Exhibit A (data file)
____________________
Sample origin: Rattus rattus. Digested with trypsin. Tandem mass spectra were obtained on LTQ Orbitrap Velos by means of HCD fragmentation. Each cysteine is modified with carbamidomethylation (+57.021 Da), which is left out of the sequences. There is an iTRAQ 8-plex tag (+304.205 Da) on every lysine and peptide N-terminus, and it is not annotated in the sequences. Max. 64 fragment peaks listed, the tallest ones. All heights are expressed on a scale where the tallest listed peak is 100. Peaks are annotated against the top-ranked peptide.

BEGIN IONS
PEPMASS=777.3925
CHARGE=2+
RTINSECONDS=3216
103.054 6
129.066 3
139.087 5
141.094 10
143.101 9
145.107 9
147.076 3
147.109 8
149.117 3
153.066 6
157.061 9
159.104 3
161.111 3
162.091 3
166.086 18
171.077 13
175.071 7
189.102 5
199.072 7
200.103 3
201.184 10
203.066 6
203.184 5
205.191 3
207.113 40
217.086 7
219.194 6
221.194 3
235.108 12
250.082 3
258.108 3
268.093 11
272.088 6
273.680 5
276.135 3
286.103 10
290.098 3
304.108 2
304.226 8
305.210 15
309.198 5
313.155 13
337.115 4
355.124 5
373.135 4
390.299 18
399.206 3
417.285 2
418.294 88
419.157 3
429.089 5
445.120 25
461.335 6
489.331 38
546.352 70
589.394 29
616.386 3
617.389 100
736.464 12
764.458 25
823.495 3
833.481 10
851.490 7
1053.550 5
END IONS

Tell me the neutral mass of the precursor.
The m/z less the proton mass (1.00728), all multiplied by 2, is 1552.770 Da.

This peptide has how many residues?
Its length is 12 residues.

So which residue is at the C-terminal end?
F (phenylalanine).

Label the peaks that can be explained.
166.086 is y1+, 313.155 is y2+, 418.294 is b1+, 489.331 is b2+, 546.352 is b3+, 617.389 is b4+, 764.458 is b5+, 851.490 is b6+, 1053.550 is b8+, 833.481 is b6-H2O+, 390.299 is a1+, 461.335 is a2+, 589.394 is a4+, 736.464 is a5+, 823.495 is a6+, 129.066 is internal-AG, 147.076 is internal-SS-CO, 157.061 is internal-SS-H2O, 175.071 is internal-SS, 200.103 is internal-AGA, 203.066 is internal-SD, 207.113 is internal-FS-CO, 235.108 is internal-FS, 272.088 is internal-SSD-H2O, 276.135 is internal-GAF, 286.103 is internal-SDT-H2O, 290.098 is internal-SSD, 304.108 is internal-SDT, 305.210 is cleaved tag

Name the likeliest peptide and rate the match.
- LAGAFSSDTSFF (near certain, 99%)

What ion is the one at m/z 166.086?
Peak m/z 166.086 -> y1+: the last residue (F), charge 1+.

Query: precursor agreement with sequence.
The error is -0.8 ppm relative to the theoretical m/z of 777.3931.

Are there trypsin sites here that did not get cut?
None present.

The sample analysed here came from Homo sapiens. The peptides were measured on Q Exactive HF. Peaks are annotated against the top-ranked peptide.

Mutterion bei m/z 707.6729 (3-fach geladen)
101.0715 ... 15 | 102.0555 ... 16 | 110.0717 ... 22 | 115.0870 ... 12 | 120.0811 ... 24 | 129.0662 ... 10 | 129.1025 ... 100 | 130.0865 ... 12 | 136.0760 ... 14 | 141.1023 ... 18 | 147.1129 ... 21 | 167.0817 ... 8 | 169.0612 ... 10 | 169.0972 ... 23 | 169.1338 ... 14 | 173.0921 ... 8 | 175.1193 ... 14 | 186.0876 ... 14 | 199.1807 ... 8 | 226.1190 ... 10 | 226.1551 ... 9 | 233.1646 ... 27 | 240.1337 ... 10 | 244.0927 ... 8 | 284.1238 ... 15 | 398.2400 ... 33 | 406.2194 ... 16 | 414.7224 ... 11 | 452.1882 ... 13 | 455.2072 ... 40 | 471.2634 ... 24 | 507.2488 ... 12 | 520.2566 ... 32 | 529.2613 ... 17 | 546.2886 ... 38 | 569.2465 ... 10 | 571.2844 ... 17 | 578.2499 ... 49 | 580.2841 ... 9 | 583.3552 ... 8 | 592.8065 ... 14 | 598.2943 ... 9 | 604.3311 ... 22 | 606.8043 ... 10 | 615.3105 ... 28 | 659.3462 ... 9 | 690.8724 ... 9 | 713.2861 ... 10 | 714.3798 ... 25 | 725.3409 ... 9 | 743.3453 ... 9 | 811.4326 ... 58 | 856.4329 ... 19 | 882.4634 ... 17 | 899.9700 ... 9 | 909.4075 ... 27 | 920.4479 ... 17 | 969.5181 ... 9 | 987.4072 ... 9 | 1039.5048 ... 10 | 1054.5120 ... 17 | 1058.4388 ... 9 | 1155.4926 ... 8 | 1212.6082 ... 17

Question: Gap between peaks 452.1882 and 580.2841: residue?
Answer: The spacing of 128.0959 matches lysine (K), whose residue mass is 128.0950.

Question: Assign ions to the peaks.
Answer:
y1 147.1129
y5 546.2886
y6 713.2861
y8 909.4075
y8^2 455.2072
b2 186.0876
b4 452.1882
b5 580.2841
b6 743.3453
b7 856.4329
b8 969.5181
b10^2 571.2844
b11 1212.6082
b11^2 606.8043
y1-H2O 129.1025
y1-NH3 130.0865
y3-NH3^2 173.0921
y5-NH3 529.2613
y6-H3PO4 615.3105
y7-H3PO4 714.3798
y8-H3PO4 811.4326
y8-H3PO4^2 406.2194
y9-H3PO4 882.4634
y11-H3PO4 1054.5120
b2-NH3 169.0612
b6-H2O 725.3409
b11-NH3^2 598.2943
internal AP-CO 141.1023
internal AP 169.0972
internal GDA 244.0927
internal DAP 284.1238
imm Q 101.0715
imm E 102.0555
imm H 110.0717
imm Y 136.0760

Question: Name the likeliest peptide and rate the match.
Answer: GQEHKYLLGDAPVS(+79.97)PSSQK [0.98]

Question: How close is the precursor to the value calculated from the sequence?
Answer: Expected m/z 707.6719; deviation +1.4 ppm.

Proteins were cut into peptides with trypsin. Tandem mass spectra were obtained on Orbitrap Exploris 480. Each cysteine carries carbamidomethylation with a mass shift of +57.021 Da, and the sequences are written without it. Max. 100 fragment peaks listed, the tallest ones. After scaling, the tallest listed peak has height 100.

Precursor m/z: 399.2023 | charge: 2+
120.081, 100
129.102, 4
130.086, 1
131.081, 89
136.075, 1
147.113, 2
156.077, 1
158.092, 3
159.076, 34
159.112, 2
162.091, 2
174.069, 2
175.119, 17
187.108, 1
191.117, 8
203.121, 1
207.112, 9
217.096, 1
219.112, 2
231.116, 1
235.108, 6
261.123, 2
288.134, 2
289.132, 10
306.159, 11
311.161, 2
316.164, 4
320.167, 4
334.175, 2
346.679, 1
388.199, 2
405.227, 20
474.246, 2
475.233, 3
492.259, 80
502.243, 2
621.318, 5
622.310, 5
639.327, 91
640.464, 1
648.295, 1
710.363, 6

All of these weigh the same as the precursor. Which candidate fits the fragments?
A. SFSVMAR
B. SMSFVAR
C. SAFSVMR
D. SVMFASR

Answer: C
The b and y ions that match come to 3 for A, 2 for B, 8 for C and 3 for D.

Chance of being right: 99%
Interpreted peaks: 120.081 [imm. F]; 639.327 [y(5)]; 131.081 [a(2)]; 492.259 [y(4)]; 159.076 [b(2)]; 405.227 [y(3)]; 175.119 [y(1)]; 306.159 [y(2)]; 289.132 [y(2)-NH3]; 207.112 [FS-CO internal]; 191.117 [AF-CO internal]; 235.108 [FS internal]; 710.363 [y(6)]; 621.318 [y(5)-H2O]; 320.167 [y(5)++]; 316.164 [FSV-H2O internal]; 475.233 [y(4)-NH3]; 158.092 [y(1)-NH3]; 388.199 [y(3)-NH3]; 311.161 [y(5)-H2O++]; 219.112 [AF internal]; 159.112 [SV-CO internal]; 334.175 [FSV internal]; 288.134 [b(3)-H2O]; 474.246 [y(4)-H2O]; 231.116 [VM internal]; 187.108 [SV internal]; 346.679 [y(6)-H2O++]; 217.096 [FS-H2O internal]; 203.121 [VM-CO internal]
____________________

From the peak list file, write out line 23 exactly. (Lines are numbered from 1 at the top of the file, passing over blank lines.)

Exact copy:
189.102 5